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The role of Congress in determining when the writ of habeas corpus can be suspended is not at all clear.
The Constitution does not say who can suspend the writ of habeas corpus. All that it does say (in Article I, Section 9, Clause 2) is that
The Privilege of the Writ of Habeas Corpus shall not be suspended, unless when in Cases of Rebellion or Invasion the public Safety may require it.
The Constitution does not say who gets to determine if there is a rebellion or an invasion. (For example, were the 9/11 attacks an invasion?) It does not say who gets to determine whether "the public safety" makes it necessary to suspend this right. In the Civil War, both the President and Congress suspended habeas corpus in one case each. This implies that Congress does have some role in the process.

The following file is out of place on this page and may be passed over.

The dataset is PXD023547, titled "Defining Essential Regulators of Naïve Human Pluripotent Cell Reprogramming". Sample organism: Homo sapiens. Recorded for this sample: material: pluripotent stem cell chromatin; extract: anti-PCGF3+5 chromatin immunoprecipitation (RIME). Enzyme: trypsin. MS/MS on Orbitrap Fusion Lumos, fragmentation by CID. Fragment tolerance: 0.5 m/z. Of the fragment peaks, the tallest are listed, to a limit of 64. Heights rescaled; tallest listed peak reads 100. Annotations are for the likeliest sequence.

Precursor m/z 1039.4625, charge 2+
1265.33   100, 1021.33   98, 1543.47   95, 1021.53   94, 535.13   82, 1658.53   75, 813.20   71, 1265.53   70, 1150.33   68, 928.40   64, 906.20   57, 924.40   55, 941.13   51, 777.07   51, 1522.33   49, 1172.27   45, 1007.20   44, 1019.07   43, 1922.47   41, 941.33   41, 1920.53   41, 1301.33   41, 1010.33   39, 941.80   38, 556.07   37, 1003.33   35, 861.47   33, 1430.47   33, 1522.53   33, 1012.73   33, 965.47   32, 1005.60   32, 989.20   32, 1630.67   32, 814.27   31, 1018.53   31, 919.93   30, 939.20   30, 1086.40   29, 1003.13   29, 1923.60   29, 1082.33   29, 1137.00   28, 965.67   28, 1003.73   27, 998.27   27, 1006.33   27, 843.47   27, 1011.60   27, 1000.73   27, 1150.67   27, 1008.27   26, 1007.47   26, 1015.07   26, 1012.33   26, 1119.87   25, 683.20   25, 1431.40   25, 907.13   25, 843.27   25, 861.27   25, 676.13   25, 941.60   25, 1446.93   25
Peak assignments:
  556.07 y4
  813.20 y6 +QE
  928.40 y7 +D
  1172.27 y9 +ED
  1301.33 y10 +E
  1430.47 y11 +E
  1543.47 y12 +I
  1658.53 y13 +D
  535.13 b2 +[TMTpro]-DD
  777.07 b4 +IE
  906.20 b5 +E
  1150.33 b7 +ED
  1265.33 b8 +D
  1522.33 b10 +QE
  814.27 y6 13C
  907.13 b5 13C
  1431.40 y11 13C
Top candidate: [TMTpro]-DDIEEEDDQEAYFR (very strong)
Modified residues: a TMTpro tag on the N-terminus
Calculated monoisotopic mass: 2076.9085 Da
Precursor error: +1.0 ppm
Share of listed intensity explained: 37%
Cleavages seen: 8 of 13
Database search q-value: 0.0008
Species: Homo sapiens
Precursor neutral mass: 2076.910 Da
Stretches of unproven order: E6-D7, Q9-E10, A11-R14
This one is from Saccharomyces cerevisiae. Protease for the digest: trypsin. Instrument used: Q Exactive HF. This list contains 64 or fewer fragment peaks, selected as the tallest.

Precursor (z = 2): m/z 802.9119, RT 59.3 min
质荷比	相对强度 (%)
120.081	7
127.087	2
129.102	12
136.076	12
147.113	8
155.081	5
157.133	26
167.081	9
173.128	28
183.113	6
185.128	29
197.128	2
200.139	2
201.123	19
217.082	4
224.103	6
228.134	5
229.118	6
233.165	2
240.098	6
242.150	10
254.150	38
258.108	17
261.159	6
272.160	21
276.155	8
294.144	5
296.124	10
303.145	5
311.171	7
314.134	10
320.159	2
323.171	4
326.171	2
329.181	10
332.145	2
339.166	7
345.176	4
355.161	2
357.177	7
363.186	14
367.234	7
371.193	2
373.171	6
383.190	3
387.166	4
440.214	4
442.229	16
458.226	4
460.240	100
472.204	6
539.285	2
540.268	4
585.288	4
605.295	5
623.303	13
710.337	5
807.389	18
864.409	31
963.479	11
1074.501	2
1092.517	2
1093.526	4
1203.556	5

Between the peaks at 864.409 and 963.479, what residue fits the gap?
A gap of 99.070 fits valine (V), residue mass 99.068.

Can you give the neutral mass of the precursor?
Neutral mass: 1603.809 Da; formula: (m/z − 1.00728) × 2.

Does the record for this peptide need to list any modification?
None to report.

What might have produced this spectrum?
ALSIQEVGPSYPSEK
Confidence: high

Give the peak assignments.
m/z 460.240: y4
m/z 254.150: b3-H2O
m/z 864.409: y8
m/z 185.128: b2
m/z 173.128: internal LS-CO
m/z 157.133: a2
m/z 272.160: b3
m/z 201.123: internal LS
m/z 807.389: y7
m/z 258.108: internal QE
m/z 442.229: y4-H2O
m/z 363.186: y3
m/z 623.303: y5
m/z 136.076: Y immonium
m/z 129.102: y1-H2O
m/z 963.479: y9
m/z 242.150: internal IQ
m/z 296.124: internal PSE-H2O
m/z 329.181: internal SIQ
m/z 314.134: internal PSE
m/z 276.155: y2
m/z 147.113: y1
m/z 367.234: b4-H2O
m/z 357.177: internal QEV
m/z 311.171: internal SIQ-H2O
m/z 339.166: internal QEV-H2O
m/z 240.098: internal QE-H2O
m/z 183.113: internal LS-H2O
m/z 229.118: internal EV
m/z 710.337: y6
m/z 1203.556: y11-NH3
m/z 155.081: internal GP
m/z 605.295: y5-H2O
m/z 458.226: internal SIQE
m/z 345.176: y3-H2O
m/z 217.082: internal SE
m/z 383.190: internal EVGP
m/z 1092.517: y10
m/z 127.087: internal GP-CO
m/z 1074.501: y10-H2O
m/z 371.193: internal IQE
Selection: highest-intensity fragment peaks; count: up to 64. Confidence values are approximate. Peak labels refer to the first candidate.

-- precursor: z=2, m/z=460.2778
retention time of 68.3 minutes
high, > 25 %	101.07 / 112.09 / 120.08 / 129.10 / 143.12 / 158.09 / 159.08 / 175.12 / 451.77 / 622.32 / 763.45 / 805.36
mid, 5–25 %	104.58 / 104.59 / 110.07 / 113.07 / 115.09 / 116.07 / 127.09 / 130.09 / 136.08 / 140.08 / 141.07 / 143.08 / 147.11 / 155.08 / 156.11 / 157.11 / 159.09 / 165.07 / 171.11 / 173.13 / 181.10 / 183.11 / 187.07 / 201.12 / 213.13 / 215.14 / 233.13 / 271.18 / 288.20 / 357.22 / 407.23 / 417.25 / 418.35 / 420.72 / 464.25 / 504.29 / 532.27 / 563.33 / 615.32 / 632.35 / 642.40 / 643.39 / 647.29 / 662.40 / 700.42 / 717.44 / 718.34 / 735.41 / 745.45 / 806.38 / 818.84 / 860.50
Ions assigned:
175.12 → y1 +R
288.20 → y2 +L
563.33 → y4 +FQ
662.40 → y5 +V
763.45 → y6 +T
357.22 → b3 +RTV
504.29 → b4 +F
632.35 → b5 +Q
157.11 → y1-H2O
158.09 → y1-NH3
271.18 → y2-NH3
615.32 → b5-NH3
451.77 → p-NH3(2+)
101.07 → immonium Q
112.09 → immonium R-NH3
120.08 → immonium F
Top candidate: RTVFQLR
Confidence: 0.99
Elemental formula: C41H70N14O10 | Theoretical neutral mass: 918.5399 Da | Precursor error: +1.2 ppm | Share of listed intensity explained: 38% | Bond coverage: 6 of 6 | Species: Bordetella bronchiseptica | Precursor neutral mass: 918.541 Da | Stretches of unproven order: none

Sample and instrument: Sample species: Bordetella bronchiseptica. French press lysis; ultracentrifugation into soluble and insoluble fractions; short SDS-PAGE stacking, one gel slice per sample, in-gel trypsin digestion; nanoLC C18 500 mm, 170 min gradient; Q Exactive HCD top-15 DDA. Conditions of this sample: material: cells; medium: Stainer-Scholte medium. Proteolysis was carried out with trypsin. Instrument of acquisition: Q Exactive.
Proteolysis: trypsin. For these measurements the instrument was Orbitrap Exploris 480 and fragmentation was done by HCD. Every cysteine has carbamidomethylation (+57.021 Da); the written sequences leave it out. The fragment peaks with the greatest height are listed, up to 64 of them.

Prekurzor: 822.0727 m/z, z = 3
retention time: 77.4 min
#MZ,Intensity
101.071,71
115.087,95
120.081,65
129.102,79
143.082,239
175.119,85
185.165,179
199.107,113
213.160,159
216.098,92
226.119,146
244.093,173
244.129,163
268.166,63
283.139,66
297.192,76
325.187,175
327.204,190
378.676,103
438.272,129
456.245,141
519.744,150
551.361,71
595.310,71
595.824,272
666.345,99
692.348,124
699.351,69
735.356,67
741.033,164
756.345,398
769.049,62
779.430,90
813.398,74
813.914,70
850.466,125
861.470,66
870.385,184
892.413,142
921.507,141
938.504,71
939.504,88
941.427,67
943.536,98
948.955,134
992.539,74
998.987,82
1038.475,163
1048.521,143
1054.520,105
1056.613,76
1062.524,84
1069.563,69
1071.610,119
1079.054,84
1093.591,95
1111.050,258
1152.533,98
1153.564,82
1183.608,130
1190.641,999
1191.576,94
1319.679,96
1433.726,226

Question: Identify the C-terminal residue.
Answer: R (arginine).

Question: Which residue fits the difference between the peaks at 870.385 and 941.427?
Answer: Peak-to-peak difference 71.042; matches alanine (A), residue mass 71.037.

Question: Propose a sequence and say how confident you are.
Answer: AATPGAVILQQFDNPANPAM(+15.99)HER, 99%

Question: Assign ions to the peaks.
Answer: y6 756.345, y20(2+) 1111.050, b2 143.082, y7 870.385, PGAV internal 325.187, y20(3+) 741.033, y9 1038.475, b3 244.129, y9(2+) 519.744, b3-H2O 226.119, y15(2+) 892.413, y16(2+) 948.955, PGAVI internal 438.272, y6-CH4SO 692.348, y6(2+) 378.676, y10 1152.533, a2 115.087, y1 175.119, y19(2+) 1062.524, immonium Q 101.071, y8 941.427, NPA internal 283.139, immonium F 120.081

It is, then, not clear what role Congress plays. Congress appears to have the right to suspend habeas corpus. However, that is clearly (as in Boumediene v. Bush) subject to review by the Supreme Court. It is also not clear if the President or Congress has the greater role to play in determining when habeas corpus may be suspended.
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